PARIS—After 6 months in the job, Alice Dautry has already proved her mettle in one respect: The Pasteur Institute is working again. The lab had been paralyzed with dissension when Dautry, 55, was appointed president in September 2005. Over a tumultuous year, the staff had revolted against a controversial plan to move several research units to a suburb. Many also objected to what they called the aggressive management style of Dautry's predecessor Philippe Kourilsky. The resulting fights had poisoned the atmosphere and stifled research. In January 2005, the entire board of directors stepped down in an attempt to solve the crisis. Five months later, after a new board had been elected, Kourilsky was forced to leave.

    Guarding the heritage.

    Alice Dautry, who took the helm of the Pasteur Institute in September, wants to strengthen its efforts in virology.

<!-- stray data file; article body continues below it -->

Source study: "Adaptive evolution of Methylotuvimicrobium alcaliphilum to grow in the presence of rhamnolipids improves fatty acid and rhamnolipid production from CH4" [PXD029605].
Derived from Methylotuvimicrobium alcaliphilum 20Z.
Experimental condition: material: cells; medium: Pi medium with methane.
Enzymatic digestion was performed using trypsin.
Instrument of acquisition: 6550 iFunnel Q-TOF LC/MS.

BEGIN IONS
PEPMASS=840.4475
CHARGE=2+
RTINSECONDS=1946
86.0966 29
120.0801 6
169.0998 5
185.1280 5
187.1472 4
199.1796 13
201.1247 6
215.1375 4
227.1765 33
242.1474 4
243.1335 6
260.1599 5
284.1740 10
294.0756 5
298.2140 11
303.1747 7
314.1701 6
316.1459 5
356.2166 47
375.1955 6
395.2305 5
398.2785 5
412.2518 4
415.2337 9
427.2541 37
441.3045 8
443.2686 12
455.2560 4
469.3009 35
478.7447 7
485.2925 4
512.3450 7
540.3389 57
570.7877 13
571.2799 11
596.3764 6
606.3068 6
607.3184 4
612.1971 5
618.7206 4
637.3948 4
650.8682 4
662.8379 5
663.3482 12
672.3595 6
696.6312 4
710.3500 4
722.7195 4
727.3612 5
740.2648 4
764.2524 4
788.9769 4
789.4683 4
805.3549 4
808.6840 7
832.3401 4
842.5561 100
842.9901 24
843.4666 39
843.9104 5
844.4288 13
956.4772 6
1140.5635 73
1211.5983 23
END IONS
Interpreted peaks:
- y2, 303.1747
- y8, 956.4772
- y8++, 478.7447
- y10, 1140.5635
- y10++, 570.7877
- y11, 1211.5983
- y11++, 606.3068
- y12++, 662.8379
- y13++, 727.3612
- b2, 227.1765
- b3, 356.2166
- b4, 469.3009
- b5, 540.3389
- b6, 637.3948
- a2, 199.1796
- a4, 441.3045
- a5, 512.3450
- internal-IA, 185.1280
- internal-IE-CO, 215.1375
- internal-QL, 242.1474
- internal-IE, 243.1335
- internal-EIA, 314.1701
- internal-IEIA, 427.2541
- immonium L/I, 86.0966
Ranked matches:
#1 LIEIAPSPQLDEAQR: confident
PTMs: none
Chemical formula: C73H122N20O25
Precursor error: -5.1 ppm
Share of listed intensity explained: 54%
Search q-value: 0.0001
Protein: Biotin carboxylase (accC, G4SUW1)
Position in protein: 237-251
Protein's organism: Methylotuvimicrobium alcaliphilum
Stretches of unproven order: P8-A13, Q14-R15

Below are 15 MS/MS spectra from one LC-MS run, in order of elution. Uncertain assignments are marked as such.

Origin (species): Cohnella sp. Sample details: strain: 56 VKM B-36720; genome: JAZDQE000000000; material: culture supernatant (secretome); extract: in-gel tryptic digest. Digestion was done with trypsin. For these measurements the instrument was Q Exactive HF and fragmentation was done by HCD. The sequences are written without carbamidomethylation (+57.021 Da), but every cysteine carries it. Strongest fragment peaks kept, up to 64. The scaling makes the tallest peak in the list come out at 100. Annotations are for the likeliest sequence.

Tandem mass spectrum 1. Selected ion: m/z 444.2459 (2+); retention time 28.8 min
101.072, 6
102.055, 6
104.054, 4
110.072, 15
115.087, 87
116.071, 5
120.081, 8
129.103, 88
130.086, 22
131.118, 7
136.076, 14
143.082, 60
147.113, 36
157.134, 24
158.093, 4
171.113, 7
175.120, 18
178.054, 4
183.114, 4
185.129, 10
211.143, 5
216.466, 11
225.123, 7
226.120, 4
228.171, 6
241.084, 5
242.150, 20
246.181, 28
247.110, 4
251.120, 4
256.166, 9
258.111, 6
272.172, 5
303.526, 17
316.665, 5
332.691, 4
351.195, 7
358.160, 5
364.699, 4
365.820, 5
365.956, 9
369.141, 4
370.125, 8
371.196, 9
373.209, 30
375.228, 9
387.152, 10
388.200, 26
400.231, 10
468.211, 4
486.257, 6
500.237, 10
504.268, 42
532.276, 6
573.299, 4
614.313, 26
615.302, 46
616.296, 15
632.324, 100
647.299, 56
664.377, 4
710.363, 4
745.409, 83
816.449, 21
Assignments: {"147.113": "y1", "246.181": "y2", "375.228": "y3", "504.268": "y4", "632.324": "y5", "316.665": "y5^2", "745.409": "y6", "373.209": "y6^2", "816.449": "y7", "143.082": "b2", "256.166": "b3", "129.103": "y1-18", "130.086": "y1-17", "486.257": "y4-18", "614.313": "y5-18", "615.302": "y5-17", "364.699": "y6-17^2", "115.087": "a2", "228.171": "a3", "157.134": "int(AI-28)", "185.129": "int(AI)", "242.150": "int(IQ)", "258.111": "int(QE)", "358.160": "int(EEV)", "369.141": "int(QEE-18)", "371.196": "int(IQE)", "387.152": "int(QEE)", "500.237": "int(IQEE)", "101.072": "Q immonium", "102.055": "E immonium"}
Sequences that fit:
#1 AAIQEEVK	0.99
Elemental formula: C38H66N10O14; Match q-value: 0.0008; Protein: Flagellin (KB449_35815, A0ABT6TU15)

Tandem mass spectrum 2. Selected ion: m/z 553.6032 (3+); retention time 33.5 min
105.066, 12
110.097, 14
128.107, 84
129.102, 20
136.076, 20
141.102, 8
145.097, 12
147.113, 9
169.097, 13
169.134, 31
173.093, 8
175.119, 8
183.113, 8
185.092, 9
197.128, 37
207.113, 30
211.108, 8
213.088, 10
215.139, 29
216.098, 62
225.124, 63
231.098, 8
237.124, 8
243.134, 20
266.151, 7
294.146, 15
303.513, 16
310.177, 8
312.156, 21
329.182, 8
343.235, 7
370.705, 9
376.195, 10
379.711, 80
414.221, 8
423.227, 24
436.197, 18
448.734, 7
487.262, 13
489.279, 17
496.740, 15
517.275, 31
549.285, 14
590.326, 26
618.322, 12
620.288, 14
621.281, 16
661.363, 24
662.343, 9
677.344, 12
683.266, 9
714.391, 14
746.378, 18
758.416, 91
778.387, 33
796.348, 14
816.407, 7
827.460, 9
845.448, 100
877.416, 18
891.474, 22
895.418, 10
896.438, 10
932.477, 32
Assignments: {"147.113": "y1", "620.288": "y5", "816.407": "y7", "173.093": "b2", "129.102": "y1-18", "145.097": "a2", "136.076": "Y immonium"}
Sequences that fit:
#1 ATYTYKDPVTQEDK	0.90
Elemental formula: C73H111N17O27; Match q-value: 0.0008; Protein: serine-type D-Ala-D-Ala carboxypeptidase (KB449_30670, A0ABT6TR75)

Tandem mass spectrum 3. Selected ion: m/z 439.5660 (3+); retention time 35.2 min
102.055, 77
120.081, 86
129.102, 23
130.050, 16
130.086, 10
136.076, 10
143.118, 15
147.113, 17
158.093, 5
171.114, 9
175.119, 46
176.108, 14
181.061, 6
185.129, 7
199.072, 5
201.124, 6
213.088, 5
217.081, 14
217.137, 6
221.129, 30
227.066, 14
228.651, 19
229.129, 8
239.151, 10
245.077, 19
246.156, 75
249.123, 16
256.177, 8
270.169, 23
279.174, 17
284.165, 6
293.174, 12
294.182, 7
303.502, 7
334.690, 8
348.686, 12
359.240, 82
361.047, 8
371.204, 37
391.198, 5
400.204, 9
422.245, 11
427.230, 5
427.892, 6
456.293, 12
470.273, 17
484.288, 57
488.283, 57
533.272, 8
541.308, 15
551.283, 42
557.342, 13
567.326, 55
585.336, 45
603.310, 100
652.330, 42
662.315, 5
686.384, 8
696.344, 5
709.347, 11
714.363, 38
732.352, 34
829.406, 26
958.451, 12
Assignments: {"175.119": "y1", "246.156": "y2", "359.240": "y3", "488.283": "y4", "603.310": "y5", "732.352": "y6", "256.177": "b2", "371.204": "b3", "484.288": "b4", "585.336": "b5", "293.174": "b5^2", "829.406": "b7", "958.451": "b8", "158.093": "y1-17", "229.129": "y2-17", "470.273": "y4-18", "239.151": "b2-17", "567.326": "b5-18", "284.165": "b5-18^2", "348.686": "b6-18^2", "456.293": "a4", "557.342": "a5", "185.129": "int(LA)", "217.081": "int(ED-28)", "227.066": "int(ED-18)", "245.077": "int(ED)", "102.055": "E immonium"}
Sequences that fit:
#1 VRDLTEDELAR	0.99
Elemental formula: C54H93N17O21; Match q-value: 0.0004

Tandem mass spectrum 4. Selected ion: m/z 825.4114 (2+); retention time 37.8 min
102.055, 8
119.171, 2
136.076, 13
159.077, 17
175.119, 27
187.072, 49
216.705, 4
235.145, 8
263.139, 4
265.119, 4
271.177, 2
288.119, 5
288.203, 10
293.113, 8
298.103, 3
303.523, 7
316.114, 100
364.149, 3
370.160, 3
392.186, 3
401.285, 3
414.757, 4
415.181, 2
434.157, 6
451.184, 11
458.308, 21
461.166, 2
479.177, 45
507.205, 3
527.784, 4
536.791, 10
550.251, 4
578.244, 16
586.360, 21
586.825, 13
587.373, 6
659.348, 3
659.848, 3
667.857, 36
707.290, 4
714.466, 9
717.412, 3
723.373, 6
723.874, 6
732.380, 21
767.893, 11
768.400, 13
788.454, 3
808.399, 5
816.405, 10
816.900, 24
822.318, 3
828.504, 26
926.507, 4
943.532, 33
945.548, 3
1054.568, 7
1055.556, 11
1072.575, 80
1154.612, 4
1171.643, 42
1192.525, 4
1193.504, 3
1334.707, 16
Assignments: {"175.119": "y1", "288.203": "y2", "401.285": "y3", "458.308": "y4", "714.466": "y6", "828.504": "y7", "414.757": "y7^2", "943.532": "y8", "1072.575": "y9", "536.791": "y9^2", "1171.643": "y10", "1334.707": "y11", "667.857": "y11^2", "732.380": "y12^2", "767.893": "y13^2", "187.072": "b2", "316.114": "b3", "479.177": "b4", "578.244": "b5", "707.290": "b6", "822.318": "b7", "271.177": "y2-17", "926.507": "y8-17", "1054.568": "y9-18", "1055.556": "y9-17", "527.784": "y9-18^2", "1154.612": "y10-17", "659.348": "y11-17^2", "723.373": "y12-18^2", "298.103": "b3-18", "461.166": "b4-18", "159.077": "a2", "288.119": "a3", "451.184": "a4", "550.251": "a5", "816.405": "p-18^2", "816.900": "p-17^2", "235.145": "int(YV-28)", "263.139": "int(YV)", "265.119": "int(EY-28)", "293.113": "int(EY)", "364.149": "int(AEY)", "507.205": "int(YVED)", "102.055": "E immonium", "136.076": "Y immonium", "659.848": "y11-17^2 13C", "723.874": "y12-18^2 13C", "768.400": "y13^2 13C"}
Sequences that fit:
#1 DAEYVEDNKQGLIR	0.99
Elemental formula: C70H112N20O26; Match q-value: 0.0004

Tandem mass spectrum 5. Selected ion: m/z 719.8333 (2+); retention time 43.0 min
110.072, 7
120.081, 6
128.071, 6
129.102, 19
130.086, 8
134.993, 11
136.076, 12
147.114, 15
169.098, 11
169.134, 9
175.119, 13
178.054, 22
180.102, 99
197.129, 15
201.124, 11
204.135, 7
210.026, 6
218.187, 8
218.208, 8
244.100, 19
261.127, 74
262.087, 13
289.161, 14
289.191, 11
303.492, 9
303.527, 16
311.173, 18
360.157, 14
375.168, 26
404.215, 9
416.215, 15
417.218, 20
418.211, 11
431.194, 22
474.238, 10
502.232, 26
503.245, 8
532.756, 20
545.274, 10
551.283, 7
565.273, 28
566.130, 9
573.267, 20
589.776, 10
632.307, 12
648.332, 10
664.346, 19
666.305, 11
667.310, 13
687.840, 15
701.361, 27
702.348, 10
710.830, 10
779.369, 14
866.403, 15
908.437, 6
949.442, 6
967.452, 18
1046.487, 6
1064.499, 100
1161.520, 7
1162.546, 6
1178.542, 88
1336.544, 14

Pasteur scientists say Dautry's personal style—she comes across as likable, informal, and modest—has helped heal wounds and restore a sense of normality. But now that the honeymoon is over, Dautry is facing the same challenges as her predecessor: keeping Pasteur at the top of the global research league, promoting excellence despite a fragile budget, recruiting talent at modest salaries to facilities that are now quite aged, and countering the general malaise that afflicts French science. And her solutions may turn out to be not radically different from what Kourilsky had in mind. For example, Dautry doesn't even rule out the possibility of a new relocation plan. But her style is unquestionably more diplomatic.